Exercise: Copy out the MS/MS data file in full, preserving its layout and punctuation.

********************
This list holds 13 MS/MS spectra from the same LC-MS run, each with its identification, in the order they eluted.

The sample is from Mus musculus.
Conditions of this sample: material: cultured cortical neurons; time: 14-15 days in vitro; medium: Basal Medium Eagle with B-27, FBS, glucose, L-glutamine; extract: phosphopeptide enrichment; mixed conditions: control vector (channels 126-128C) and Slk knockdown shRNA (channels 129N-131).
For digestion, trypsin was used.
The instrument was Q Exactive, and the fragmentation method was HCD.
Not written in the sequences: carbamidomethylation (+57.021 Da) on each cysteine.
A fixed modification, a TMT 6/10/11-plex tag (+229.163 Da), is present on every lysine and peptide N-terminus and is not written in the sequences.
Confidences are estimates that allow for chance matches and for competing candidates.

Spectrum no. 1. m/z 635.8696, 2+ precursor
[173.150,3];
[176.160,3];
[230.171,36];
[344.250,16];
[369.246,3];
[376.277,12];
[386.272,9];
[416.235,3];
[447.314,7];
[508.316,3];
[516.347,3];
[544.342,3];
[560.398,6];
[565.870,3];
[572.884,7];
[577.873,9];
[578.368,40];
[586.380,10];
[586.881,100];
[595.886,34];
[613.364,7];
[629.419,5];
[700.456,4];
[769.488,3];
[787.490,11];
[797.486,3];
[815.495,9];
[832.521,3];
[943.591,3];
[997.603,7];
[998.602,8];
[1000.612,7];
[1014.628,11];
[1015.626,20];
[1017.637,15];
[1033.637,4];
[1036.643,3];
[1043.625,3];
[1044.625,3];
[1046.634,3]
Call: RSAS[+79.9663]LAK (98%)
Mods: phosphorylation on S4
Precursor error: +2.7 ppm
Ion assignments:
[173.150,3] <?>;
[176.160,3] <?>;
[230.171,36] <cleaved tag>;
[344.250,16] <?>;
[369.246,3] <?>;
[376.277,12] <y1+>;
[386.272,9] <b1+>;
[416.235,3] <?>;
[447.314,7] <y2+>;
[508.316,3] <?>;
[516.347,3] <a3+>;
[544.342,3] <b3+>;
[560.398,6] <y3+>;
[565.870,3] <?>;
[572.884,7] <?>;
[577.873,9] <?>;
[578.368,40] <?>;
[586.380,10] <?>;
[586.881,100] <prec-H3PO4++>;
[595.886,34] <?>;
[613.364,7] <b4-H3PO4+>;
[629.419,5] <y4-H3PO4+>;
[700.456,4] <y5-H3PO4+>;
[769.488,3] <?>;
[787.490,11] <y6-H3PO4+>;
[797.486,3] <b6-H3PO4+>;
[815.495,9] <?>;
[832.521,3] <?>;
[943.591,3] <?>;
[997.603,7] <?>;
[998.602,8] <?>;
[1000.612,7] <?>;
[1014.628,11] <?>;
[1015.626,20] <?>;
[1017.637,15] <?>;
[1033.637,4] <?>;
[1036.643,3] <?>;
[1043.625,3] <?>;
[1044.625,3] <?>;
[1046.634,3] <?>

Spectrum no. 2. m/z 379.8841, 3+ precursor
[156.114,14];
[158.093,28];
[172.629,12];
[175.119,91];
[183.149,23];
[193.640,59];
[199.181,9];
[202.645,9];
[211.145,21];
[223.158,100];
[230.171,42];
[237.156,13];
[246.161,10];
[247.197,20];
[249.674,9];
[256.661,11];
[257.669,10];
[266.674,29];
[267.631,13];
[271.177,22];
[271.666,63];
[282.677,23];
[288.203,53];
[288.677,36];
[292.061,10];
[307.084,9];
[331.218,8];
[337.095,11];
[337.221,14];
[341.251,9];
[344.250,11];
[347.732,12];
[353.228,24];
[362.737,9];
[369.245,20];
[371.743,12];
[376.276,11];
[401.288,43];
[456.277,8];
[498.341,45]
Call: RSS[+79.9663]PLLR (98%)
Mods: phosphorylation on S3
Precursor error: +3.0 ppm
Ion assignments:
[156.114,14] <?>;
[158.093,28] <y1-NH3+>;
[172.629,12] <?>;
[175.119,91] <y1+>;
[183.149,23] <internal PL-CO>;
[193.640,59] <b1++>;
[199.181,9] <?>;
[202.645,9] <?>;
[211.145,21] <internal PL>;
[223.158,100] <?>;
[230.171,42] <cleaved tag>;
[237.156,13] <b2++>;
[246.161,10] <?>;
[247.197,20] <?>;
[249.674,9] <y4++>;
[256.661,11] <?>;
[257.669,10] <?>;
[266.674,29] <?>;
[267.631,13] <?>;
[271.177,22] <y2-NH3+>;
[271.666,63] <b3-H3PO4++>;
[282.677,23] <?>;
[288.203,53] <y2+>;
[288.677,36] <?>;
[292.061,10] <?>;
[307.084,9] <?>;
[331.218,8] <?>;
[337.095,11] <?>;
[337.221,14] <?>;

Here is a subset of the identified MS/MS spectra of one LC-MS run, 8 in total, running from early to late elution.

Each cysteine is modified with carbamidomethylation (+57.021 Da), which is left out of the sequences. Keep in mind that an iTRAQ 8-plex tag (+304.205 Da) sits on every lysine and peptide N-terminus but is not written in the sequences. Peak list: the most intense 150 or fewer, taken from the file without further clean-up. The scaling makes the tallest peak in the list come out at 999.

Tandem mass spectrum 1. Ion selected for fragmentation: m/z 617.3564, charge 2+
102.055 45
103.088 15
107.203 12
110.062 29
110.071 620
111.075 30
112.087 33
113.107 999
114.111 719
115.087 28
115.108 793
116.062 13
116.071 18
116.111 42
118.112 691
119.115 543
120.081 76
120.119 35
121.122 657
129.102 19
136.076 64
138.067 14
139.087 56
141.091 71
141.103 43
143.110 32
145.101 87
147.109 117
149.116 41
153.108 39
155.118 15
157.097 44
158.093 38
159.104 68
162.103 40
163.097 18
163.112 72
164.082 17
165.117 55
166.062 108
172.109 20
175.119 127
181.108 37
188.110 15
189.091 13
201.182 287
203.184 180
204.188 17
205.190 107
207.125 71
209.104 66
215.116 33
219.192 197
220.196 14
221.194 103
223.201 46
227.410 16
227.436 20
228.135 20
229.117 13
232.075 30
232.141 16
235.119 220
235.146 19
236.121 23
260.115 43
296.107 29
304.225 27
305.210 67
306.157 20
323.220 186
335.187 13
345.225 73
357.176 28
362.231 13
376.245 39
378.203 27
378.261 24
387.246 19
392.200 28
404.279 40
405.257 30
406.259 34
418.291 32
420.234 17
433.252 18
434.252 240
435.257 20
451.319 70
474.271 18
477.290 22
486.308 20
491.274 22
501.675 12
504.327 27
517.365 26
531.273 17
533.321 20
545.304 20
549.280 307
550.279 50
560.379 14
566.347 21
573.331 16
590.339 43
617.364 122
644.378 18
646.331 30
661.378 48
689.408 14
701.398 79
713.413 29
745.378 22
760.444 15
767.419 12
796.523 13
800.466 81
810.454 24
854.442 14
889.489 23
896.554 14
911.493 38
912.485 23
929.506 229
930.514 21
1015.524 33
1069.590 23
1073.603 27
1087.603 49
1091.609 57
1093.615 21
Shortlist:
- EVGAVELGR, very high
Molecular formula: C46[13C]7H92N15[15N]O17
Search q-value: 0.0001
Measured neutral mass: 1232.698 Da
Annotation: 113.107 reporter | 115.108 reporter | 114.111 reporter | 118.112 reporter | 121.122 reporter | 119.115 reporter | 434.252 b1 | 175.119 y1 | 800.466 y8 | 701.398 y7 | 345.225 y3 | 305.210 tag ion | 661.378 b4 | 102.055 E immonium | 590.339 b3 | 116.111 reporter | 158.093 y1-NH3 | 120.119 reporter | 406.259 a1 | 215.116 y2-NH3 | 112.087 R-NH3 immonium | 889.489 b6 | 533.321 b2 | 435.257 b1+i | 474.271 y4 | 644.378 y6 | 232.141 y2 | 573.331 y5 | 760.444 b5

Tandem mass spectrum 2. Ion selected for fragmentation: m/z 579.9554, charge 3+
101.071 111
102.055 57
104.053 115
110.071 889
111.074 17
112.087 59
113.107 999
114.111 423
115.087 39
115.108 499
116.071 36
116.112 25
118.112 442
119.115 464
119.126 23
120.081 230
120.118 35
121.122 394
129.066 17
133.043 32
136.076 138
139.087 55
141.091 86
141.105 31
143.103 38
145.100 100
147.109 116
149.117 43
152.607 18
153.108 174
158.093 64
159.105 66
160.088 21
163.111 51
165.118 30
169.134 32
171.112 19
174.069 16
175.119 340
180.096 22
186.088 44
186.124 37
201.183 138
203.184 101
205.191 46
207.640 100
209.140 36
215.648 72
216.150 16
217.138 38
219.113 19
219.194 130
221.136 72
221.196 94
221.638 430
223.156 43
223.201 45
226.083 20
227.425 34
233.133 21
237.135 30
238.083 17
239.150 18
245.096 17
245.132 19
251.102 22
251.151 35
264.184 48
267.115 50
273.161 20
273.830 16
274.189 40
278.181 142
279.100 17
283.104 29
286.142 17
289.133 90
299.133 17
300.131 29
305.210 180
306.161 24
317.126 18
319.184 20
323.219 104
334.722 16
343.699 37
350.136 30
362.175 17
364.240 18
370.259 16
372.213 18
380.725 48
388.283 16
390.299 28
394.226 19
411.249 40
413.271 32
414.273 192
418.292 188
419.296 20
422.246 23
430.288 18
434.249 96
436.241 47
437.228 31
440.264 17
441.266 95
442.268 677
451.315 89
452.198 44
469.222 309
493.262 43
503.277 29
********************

This list holds 13 MS/MS spectra from the same LC-MS run, each with its identification, in the order they eluted.

The sample is from Mus musculus.
Conditions of this sample: material: cultured cortical neurons; time: 14-15 days in vitro; medium: Basal Medium Eagle with B-27, FBS, glucose, L-glutamine; extract: phosphopeptide enrichment; mixed conditions: control vector (channels 126-128C) and Slk knockdown shRNA (channels 129N-131).
For digestion, trypsin was used.
The instrument was Q Exactive, and the fragmentation method was HCD.
Not written in the sequences: carbamidomethylation (+57.021 Da) on each cysteine.
A fixed modification, a TMT 6/10/11-plex tag (+229.163 Da), is present on every lysine and peptide N-terminus and is not written in the sequences.
Confidences are estimates that allow for chance matches and for competing candidates.

Spectrum no. 1. m/z 635.8696, 2+ precursor
[173.150,3];
[176.160,3];
[230.171,36];
[344.250,16];
[369.246,3];
[376.277,12];
[386.272,9];
[416.235,3];
[447.314,7];
[508.316,3];
[516.347,3];
[544.342,3];
[560.398,6];
[565.870,3];
[572.884,7];
[577.873,9];
[578.368,40];
[586.380,10];
[586.881,100];
[595.886,34];
[613.364,7];
[629.419,5];
[700.456,4];
[769.488,3];
[787.490,11];
[797.486,3];
[815.495,9];
[832.521,3];
[943.591,3];
[997.603,7];
[998.602,8];
[1000.612,7];
[1014.628,11];
[1015.626,20];
[1017.637,15];
[1033.637,4];
[1036.643,3];
[1043.625,3];
[1044.625,3];
[1046.634,3]
Call: RSAS[+79.9663]LAK (98%)
Mods: phosphorylation on S4
Precursor error: +2.7 ppm
Ion assignments:
[173.150,3] <?>;
[176.160,3] <?>;
[230.171,36] <cleaved tag>;
[344.250,16] <?>;
[369.246,3] <?>;
[376.277,12] <y1+>;
[386.272,9] <b1+>;
[416.235,3] <?>;
[447.314,7] <y2+>;
[508.316,3] <?>;
[516.347,3] <a3+>;
[544.342,3] <b3+>;
[560.398,6] <y3+>;
[565.870,3] <?>;
[572.884,7] <?>;
[577.873,9] <?>;
[578.368,40] <?>;
[586.380,10] <?>;
[586.881,100] <prec-H3PO4++>;
[595.886,34] <?>;
[613.364,7] <b4-H3PO4+>;
[629.419,5] <y4-H3PO4+>;
[700.456,4] <y5-H3PO4+>;
[769.488,3] <?>;
[787.490,11] <y6-H3PO4+>;
[797.486,3] <b6-H3PO4+>;
[815.495,9] <?>;
[832.521,3] <?>;
[943.591,3] <?>;
[997.603,7] <?>;
[998.602,8] <?>;
[1000.612,7] <?>;
[1014.628,11] <?>;
[1015.626,20] <?>;
[1017.637,15] <?>;
[1033.637,4] <?>;
[1036.643,3] <?>;
[1043.625,3] <?>;
[1044.625,3] <?>;
[1046.634,3] <?>

Spectrum no. 2. m/z 379.8841, 3+ precursor
[156.114,14];
[158.093,28];
[172.629,12];
[175.119,91];
[183.149,23];
[193.640,59];
[199.181,9];
[202.645,9];
[211.145,21];
[223.158,100];
[230.171,42];
[237.156,13];
[246.161,10];
[247.197,20];
[249.674,9];
[256.661,11];
[257.669,10];
[266.674,29];
[267.631,13];
[271.177,22];
[271.666,63];
[282.677,23];
[288.203,53];
[288.677,36];
[292.061,10];
[307.084,9];
[331.218,8];
[337.095,11];
[337.221,14];
[341.251,9];
[344.250,11];
[347.732,12];
[353.228,24];
[362.737,9];
[369.245,20];
[371.743,12];
[376.276,11];
[401.288,43];
[456.277,8];
[498.341,45]
Call: RSS[+79.9663]PLLR (98%)
Mods: phosphorylation on S3
Precursor error: +3.0 ppm
Ion assignments:
[156.114,14] <?>;
[158.093,28] <y1-NH3+>;
[172.629,12] <?>;
[175.119,91] <y1+>;
[183.149,23] <internal PL-CO>;
[193.640,59] <b1++>;
[199.181,9] <?>;
[202.645,9] <?>;
[211.145,21] <internal PL>;
[223.158,100] <?>;
[230.171,42] <cleaved tag>;
[237.156,13] <b2++>;
[246.161,10] <?>;
[247.197,20] <?>;
[249.674,9] <y4++>;
[256.661,11] <?>;
[257.669,10] <?>;
[266.674,29] <?>;
[267.631,13] <?>;
[271.177,22] <y2-NH3+>;
[271.666,63] <b3-H3PO4++>;
[282.677,23] <?>;
[288.203,53] <y2+>;
[288.677,36] <?>;
[292.061,10] <?>;
[307.084,9] <?>;
[331.218,8] <?>;
[337.095,11] <?>;
[337.221,14] <?>;

Here is a subset of the identified MS/MS spectra of one LC-MS run, 8 in total, running from early to late elution.

Each cysteine is modified with carbamidomethylation (+57.021 Da), which is left out of the sequences. Keep in mind that an iTRAQ 8-plex tag (+304.205 Da) sits on every lysine and peptide N-terminus but is not written in the sequences. Peak list: the most intense 150 or fewer, taken from the file without further clean-up. The scaling makes the tallest peak in the list come out at 999.

Tandem mass spectrum 1. Ion selected for fragmentation: m/z 617.3564, charge 2+
102.055 45
103.088 15
107.203 12
110.062 29
110.071 620
111.075 30
112.087 33
113.107 999
114.111 719
115.087 28
115.108 793
116.062 13
116.071 18
116.111 42
118.112 691
119.115 543
120.081 76
120.119 35
121.122 657
129.102 19
136.076 64
138.067 14
139.087 56
141.091 71
141.103 43
143.110 32
145.101 87
147.109 117
149.116 41
153.108 39
155.118 15
157.097 44
158.093 38
159.104 68
162.103 40
163.097 18
163.112 72
164.082 17
165.117 55
166.062 108
172.109 20
175.119 127
181.108 37
188.110 15
189.091 13
201.182 287
203.184 180
204.188 17
205.190 107
207.125 71
209.104 66
215.116 33
219.192 197
220.196 14
221.194 103
223.201 46
227.410 16
227.436 20
228.135 20
229.117 13
232.075 30
232.141 16
235.119 220
235.146 19
236.121 23
260.115 43
296.107 29
304.225 27
305.210 67
306.157 20
323.220 186
335.187 13
345.225 73
357.176 28
362.231 13
376.245 39
378.203 27
378.261 24
387.246 19
392.200 28
404.279 40
405.257 30
406.259 34
418.291 32
420.234 17
433.252 18
434.252 240
435.257 20
451.319 70
474.271 18
477.290 22
486.308 20
491.274 22
501.675 12
504.327 27
517.365 26
531.273 17
533.321 20
545.304 20
549.280 307
550.279 50
560.379 14
566.347 21
573.331 16
590.339 43
617.364 122
644.378 18
646.331 30
661.378 48
689.408 14
701.398 79
713.413 29
745.378 22
760.444 15
767.419 12
796.523 13
800.466 81
810.454 24
854.442 14
889.489 23
896.554 14
911.493 38
912.485 23
929.506 229
930.514 21
1015.524 33
1069.590 23
1073.603 27
1087.603 49
1091.609 57
1093.615 21
Shortlist:
- EVGAVELGR, very high
Molecular formula: C46[13C]7H92N15[15N]O17
Search q-value: 0.0001
Measured neutral mass: 1232.698 Da
Annotation: 113.107 reporter | 115.108 reporter | 114.111 reporter | 118.112 reporter | 121.122 reporter | 119.115 reporter | 434.252 b1 | 175.119 y1 | 800.466 y8 | 701.398 y7 | 345.225 y3 | 305.210 tag ion | 661.378 b4 | 102.055 E immonium | 590.339 b3 | 116.111 reporter | 158.093 y1-NH3 | 120.119 reporter | 406.259 a1 | 215.116 y2-NH3 | 112.087 R-NH3 immonium | 889.489 b6 | 533.321 b2 | 435.257 b1+i | 474.271 y4 | 644.378 y6 | 232.141 y2 | 573.331 y5 | 760.444 b5

Tandem mass spectrum 2. Ion selected for fragmentation: m/z 579.9554, charge 3+
101.071 111
102.055 57
104.053 115
110.071 889
111.074 17
112.087 59
113.107 999
114.111 423
115.087 39
115.108 499
116.071 36
116.112 25
118.112 442
119.115 464
119.126 23
120.081 230
120.118 35
121.122 394
129.066 17
133.043 32
136.076 138
139.087 55
141.091 86
141.105 31
143.103 38
145.100 100
147.109 116
149.117 43
152.607 18
153.108 174
158.093 64
159.105 66
160.088 21
163.111 51
165.118 30
169.134 32
171.112 19
174.069 16
175.119 340
180.096 22
186.088 44
186.124 37
201.183 138
203.184 101
205.191 46
207.640 100
209.140 36
215.648 72
216.150 16
217.138 38
219.113 19
219.194 130
221.136 72
221.196 94
221.638 430
223.156 43
223.201 45
226.083 20
227.425 34
233.133 21
237.135 30
238.083 17
239.150 18
245.096 17
245.132 19
251.102 22
251.151 35
264.184 48
267.115 50
273.161 20
273.830 16
274.189 40
278.181 142
279.100 17
283.104 29
286.142 17
289.133 90
299.133 17
300.131 29
305.210 180
306.161 24
317.126 18
319.184 20
323.219 104
334.722 16
343.699 37
350.136 30
362.175 17
364.240 18
370.259 16
372.213 18
380.725 48
388.283 16
390.299 28
394.226 19
411.249 40
413.271 32
414.273 192
418.292 188
419.296 20
422.246 23
430.288 18
434.249 96
436.241 47
437.228 31
440.264 17
441.266 95
442.268 677
451.315 89
452.198 44
469.222 309
493.262 43
503.277 29